Does the community consider content hosted on the h2g2 blog site a about epitaphs in user signatures (see discussion in several of the above sections on this talk page) appropriate, encyclopedic, reliably sourced content; suitable for use in the Invisible Pink Unicorn article? -- The Red Pen of Doom 02:59, 7 August 2009 (UTC)

  • As I've said before, I believe that such sources can be valuable in certain situations, such as "I was there, I did/said/saw this". I think that WP:SELFPUB even backs me up here. I'm reasonably sure that if the early Christians (for example) had blogs which survived to this day, we'd be using those blogs as references in documenting early Christian belief. Wyatt Riot (talk) 08:29, 7 August 2009 (UTC)
  • WP:OR says otherwise, and if the blogs of early christians existed, we would not use them as primary sources for our article content, but would use what reliable third party sources had said about them. -- The Red Pen of Doom 12:07, 7 August 2009 (UTC)
  • WP:SPS and WP:SELFPUB are very specific about when self-published sources can be used. Unfortunately, I think if challenged, the current entry cannot be justified by the the h2g2 source. Perhaps a rewording along the lines of: "According Alex Tufty Ashman, an early participant in the discussion, ... " would be acceptable. It would be better if other external sources were provided as well. LK (talk) 10:36, 7 August 2009 (UTC)
  • The material is appropriate and properly sourced. WP:SELFPUB is inapplicable, for reasons explained in the subthread below. JamesMLane t c 15:22, 7 August

2009 (UTC)

  • According to JamesMLane's information below, it should be considered a reliable source. Auntie E. 15:49, 7 August 2009 (UTC)


From this long string of links I expected to find several thoughtful discussions of the pros and cons of h2g2 as a source. Instead, I found almost no discussion, with a handful of editors casually making the same false assumptions that RedPen made here, i.e., inaccurately treating the content as "self-published" or a wiki and displaying no knowledge of how the Edited Guide is compiled.
  • Wikipedia:Reliable sources/Noticeboard/Archive_23#H2G2 - One editor refers to "self-contributed articles" and says, "although some of it is peer-reviewed (although we have no guarantees as to the quality of the reviewers), some of it is not." A second editor calls it "[p]ractically a wiki". Neither editor distinguishes between the Edited Guide and the rest of h2g2. Neither of them refers to the role of the BBC staff editors. These two editors are the only ones who comment.
  • Wikipedia:Featured article candidates/Alien (film)/archive1 is another Featured Article review. One editor comments: "I am concerned over the reliability of h2g2. As far as I can tell, it is a reflection of Wikipedia (but for registered members who can be anyone). Their 'Edited Article' can probably be equated to our 'Featured Articles', but that still makes me wonder just how good their peer review is. We cannot assume that editorial oversight is provided by BBC or of equivalent standard...." As I've demonstrated in this thread, editorial oversight is indeed provided by the BBC. The article nominator replied, "No problem, I removed it. I don't recall how I arrived at it; probably through Rotten Tomatoes or Metacritic - those were my primary hunting grounds when searching for reviews. I was under the impression that h2g2 was some sort of special subsection of the BBC and had oversight from them, and since it appeared on either RT or MC I felt it was probably reliable. But since it seems questionable at best I just pulled it. I just thought the quote wrapped up that section rather well, but it's not essential." This nominator backed down too easily, because his impression (that h2g2 had BBC oversight) was correct, at least as to the Edited Guide, which was the source of the challenged link. No other editor mentioned h2g2.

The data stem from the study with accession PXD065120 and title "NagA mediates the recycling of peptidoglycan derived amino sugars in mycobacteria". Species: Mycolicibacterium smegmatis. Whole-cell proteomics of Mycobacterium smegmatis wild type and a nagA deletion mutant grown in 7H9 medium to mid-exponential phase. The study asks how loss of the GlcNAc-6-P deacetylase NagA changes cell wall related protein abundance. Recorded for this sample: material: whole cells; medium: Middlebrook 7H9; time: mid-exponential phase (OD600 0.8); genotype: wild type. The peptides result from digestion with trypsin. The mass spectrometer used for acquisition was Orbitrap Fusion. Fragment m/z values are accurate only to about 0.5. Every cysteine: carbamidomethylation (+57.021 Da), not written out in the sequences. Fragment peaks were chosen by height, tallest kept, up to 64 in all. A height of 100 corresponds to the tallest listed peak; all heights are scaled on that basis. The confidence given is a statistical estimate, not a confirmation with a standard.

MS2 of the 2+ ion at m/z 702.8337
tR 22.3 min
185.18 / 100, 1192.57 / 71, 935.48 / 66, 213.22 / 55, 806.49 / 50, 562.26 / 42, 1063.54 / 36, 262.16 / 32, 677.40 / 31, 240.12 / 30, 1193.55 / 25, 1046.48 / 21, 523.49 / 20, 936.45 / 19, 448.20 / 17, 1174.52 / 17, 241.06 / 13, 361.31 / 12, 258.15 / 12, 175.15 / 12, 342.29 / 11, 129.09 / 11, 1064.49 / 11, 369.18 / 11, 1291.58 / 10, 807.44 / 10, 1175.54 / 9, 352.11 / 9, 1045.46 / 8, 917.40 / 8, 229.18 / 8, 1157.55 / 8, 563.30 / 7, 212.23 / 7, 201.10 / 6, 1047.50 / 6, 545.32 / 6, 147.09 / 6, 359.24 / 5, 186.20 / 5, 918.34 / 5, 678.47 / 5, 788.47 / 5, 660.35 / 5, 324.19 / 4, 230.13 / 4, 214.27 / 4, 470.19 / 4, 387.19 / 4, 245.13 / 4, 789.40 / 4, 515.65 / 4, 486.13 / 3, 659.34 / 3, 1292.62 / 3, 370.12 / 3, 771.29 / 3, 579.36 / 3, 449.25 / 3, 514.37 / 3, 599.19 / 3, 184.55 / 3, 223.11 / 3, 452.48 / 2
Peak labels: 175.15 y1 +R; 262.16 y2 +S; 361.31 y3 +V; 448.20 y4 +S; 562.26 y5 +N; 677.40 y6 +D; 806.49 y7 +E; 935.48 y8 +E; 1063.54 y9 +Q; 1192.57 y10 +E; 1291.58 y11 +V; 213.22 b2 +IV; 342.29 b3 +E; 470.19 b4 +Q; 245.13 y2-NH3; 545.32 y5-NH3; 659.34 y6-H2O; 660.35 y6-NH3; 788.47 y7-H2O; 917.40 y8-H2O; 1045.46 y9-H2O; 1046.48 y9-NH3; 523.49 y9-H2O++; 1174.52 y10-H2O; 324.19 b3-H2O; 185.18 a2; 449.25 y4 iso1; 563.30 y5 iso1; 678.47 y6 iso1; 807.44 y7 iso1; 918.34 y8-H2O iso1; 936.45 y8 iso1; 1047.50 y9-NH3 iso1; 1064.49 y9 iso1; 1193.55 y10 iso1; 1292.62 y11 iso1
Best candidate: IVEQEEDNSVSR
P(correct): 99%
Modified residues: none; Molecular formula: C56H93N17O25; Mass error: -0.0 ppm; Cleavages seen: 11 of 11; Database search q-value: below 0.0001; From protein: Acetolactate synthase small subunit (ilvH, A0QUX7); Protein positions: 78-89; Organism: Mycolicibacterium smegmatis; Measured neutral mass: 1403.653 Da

The fact is that this thread has much more useful information and analysis than all these others combined.
As for the unspecified AfD mentions, I don't know if they were in the context of WP:RS or WP:N. If the latter, I'd agree with discounting h2g2 references. The Edited Guide should be considered reliable, because the staff editors can keep junk out, but they don't decide what goes in based on importance. Coverage in the Edited Guide means a volunteer wanted to write about it and was willing to put in some work to meet the BBC's standards. It does not that an impartial editor deemed the subject notable. JamesMLane t c 08:23, 8 August 2009 (UTC)
  • h2g2 entries in the "Edited Guide" are much more stable than Wikipedia articles, but usually of a much lower quality than Wikipedia's featured articles. So, entries in the "Edited Guide" is not as open as wikis, but is still too close to a wiki to be a reliable source. The h2g2 IPU (bbHhh) article was edited by "SchrEck Inc.", "a fake company that was founded in 1982"[2]. -- Jeandré (talk), 2009-08-08t09:09z
    • More precisely, SchrEck Inc. was the Sub-Editor (see list of subbings, which includes the Invisible Pink Unicorn entry). Sub-Editor is a volunteer position. What several of us regard as crucial for WP:RS purposes is that, once an article has been subbed, it still will not appear in the Edited Guide unless and until it's approved by a BBC staff editor. JamesMLane t c 16:25, 8 August 2009 (UTC)
I've looked very carefully at the links you provided, as well as at the other links discussed here and below. I agree with James that discussions often fail to distinguish between the edited and unedited versions. Although I see what you mean about "SchrEck Inc.," I do not think that they are the same thing as the BBC fact-checkers. Please see what I wrote below about the disclaimers from the BBC. I think the bottom line is that the BBC does vouch for this material, and it is RS. --Tryptofish (talk) 16:29, 8 August 2009 (UTC)